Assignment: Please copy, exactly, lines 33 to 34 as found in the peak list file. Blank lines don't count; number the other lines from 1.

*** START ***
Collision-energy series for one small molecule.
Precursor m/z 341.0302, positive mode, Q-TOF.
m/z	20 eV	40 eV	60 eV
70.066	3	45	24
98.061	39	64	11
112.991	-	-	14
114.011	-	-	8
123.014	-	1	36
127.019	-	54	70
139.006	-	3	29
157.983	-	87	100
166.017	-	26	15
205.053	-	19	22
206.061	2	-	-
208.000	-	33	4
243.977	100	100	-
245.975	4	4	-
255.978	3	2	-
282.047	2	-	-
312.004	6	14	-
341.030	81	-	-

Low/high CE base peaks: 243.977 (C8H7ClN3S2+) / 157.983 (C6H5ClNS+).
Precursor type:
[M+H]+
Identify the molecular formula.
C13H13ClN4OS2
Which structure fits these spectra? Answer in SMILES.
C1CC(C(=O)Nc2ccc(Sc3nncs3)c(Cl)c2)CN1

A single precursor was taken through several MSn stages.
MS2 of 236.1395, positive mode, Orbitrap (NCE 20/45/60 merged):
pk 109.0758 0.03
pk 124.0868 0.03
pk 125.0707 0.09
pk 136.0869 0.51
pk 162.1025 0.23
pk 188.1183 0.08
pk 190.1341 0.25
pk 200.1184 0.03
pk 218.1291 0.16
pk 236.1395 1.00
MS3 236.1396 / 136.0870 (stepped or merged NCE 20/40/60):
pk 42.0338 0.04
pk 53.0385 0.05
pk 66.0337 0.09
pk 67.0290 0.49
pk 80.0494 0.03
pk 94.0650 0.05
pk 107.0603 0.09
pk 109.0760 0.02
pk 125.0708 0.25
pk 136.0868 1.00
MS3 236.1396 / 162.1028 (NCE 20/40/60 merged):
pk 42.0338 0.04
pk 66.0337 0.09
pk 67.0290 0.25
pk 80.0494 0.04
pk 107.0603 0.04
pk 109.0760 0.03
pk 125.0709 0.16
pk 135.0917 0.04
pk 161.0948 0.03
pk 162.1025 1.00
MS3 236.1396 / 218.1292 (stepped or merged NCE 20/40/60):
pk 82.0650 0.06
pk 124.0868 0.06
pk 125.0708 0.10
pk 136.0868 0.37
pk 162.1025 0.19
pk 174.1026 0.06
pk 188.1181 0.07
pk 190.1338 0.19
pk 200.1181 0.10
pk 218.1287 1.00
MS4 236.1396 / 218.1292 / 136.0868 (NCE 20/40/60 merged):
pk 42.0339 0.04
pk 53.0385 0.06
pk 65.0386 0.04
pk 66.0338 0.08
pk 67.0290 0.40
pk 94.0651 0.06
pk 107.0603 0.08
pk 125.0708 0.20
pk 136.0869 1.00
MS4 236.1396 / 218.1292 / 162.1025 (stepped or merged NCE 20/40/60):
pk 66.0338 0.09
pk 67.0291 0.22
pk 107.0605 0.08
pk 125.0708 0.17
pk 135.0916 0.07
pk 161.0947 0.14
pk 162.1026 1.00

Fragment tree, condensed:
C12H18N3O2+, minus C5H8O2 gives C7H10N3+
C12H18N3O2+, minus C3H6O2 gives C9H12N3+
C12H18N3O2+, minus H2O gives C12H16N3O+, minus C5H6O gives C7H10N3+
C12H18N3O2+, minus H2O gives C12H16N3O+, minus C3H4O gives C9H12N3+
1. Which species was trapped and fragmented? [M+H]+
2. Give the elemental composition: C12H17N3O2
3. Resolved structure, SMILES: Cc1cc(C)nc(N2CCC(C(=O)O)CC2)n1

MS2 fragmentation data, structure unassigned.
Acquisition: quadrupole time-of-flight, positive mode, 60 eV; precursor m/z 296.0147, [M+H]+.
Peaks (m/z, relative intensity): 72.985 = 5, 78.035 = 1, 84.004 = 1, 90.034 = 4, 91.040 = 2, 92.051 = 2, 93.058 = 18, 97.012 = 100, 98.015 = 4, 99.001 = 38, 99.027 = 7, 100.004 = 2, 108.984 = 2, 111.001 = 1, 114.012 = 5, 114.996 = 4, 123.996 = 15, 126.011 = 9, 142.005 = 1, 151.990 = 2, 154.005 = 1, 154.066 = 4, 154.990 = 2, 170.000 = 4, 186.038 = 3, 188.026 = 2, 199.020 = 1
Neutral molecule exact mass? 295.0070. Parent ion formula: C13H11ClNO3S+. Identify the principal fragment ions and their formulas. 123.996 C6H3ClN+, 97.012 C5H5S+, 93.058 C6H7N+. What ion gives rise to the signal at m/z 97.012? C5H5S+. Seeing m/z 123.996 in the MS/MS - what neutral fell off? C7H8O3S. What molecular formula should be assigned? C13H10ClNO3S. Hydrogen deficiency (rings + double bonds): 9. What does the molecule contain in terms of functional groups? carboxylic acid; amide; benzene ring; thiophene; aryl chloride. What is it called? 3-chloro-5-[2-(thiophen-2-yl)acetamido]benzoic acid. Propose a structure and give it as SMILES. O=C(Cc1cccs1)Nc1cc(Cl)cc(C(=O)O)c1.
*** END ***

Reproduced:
pk 125.0707 0.09
pk 136.0869 0.51